n the West gave up the battle. Some even changed their names because they could not stand the prejudice. It was especially bad for 40-50 years after 1900, and people still living today can tell you of their victimization, at schools and elsewhere in society.
I believe now with the passing of time, with the new generations getting further away from this hostile history, there is more hope for a real bilingual country, where language is looked upon as an asset, not a subject of fights, where it is looked upon as it should have been all along–part of our democratic heritage. A true democracy has no place for this language hostility that has served only as an unhealthy denial of our French Canadian heritage —very much part of the whole of Canadian history and heritage.
Here in Montreal, the two solitudes are eventually coming together but there still are gaps. In some people’s opinion, Trudeau’s national dream (unity through bilingualism) is rarely a reality in the lives of people.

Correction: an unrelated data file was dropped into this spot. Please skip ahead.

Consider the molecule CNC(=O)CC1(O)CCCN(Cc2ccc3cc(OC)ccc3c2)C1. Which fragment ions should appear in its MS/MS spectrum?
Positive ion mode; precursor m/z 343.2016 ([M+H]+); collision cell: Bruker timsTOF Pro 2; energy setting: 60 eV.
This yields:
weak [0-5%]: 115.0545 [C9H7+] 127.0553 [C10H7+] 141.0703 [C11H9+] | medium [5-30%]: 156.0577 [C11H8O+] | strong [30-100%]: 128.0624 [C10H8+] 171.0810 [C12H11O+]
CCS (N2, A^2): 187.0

Living outside of Canada does help us understand these issues in broader ways.
Interesting..I really wish that more of us English speaking Canadians would learn French, but we have such a large country it’s hard to unless you have more French native speakers in large numbers around the country.
A woman in France was shocked when she listend to me ask her a question in my broken high-school French, saying Canada is bilingual, I must speak perfect French! I told her I live 3,000 km from the nearest French speaking town – She lives 100km from Germany, does she speak German?
I think we as Canadians need to travel the country more. There should be more student exchanges for example. I think it’d be great if moer students had a chance to live in a French only speaking city, and vice-versa. It would certainly help break down barriers and grow national unity. I hope 🙂